Basketball Season Changed by ACL Tears

Bull Riding Is No Walk in the Park…
May 27, 2010
Tourist Attractions in Germany: Castles, Breweries and Orthokine Injections
January 4, 2012
Anterior cruciate ligament (ACL) injuries profoundly affected both the collegiate and professional basketball world recently. The Wizards’ star Josh Howard and Purdue’s forward Robbie Hummel tore their ACLs a few weeks ago on the court, ending their season and potentially changing the fate of their teams’ title hopes.
The anterior cruciate ligament (ACL) helps to hold the bones of the knee in proper alignment and guide the way the knee moves. The ACL provides stability to the knee and prevents excessive forward movement of the lower leg bone (tibia) in relation to the thigh bone (femur). Athletes usually suffer an ACL injury during a pivoting event of the knee, most commonly during cutting or twisting maneuvers during sport. An athlete who suffers an ACL injury often report hearing an audible pop followed by significant swelling. Afterwards, they may complain of instability of the knee during sporting activity and an inability to “trust the knee.” Continued athletic activity with a torn ACL can have devastating consequences, as repeated pivoting of the knee can result in irreversible damage to the meniscus (“shock absorbers”) and cartilage in the knee joint.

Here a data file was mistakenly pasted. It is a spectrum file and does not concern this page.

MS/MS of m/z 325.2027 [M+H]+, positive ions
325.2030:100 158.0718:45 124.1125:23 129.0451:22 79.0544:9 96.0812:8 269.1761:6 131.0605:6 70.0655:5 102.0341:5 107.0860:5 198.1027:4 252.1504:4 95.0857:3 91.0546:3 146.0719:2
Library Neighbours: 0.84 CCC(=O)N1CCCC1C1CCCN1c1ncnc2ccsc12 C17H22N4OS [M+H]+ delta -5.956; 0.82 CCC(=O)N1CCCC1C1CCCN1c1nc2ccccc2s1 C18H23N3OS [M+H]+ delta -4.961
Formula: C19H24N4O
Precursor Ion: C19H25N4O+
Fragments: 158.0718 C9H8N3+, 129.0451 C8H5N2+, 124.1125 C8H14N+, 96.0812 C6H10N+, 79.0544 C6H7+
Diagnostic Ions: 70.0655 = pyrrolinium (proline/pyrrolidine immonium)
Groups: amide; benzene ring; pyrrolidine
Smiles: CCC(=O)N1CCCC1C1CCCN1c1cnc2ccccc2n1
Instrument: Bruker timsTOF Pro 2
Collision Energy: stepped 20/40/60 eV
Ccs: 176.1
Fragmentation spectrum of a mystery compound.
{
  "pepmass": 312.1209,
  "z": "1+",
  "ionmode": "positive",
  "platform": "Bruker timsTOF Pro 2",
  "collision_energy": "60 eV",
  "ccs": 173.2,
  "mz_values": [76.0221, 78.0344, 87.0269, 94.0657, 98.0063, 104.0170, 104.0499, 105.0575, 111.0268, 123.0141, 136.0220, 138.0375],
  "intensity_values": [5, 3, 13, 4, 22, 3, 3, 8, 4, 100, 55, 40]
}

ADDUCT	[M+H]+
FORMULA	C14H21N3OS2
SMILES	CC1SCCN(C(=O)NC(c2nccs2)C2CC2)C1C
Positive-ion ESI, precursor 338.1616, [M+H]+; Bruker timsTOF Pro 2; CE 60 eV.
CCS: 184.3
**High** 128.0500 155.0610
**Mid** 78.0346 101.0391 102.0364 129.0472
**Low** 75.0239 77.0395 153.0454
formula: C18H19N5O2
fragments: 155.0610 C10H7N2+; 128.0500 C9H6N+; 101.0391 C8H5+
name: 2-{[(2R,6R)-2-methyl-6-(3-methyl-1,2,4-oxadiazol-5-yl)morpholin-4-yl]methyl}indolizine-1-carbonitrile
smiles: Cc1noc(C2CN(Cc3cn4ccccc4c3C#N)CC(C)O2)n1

Athletes who desire to return to competitive play typically require reconstruction of the ACL. Modern techniques have allowed this surgery to be largely performed in a minimally invasive fashion with the assistance of the arthroscope. The ligament can be reconstructed with tendon from the athlete (“autograft”) or from a donor (“cadaver” graft), and each option is associated with certain risks and benefits. The most common choices for elite athletes are their own hamstrings or patellar tendons. While meticulous surgical technique and graft placement are important to a successful outcome, a controlled but rigorous rehabilitation program is of tantamount importance. Return to play is allowed on an individual basis, and is a function of athletic demands, graft healing, and demands of the sport.
We wish Robbie and Josh an expeditious recovery to the basketball court. However, it is important to recognize that ACL surgery is just one element of a several month process that allows a safe and successful return to competitive sports.

Comments are closed.